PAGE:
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Author page: Todd Cronan

In one of his last interviews Michel Foucault famously said “As far as I’m concerned, Marx doesn’t exist.” What he meant was that “Marx” as an author was something largely fabricated from concepts borrowed from the eighteenth century, in particular the writings of David Ricardo. From Ricardo he derived his most crucial idea: the labor theory of value. As Clune explains, neoliberalism has made that theory obsolete and with it, Marxist analysis. For Foucault there were several Marxisms in Marx.
The battle that Marx fought against “milieu theory” was against the idea that culture determined consciousness. His great achievement was to see that economics was not a matter of culture but of exploitation. Which is to say Adorno’s emphasis on domination and difference (how bourgeois culture shapes being), rather than exploitation and the proletariat, is pre-Marxist in orientation.
Affects are, Berlant insists, “radically private, and pretty uncoded,” and like the fetishized commodity, they make their dazzling appearance with the labor behind them obscured. These private experiences are in fact beyond analysis—an affect, after all, “is just a fact.”
Poet and critic Paul Valéry held two strong and conflicting views of literary meaning. On the one hand, he affirmed his “verses have whatever meaning is given them.” And in a phrase that entered into the post-modern literary canon, he declared “Once a work is published its author’s interpretation of it has no more validity than anyone else’s.” On the other hand, he suggested that “One is led to a form by a desire to leave the smallest possible share to the reader.” Valéry’s career can be divided along these lines of anti-intentionality and intentionality. My larger claim is to show the primacy, or perhaps the invention of a dominant mode of twentieth- and twenty-first century thought.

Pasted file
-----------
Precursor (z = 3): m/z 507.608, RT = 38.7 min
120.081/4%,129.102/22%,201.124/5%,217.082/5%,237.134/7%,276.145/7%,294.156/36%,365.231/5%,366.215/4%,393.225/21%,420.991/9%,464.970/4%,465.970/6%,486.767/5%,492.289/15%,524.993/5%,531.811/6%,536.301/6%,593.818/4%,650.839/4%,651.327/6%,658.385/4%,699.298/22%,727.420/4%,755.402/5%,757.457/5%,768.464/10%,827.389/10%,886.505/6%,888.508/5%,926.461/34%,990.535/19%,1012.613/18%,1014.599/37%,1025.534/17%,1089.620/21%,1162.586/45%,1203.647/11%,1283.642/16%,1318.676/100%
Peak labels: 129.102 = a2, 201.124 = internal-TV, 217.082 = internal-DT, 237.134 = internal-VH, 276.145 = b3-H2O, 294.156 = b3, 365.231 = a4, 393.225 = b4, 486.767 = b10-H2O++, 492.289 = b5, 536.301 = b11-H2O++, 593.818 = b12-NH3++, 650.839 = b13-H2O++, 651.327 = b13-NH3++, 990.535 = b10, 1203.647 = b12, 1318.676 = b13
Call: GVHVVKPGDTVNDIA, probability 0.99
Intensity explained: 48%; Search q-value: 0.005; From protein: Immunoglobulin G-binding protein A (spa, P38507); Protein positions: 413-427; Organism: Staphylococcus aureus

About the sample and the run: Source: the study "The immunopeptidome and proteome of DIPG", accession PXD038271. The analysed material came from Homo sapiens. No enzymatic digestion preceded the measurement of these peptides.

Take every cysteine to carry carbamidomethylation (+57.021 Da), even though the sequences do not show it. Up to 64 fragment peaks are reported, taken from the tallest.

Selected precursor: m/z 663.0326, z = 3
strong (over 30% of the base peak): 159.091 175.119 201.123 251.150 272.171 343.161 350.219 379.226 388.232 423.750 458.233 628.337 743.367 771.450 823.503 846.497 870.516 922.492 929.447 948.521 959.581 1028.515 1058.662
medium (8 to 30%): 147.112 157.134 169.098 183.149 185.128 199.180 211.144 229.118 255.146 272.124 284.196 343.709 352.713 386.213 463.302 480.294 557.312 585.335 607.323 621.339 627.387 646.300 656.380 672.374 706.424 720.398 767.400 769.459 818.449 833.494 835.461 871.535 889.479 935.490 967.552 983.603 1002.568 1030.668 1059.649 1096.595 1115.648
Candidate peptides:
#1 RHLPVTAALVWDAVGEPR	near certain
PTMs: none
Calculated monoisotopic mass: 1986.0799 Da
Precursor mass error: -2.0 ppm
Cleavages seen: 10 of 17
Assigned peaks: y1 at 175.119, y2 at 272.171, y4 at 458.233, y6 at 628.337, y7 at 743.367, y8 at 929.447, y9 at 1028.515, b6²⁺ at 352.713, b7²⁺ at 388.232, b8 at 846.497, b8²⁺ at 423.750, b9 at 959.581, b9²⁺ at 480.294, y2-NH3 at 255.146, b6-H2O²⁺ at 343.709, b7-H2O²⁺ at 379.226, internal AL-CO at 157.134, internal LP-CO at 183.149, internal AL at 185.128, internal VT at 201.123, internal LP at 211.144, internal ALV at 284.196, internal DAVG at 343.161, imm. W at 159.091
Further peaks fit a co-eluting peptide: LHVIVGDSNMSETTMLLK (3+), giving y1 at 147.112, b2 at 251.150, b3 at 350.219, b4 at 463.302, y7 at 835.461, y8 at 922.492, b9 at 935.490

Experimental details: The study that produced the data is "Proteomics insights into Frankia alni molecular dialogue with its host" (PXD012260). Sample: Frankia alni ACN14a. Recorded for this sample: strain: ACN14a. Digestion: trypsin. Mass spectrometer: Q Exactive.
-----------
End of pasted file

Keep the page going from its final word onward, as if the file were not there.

If the agency of color replaces the agency of the artist or the sitter, then what the portraits of Hortense show is a liveliness more animate than any mimetic representation could produce. Indeed, Sidlauskas’s account focuses in detail on Cézanne’s “metaphors of ingestion,” of his “physically absorbing” colors, and of the total identification between the painter and his subjects. Above all, Gasquet provides a vitalist language that best captures Cézanne’s affective forms…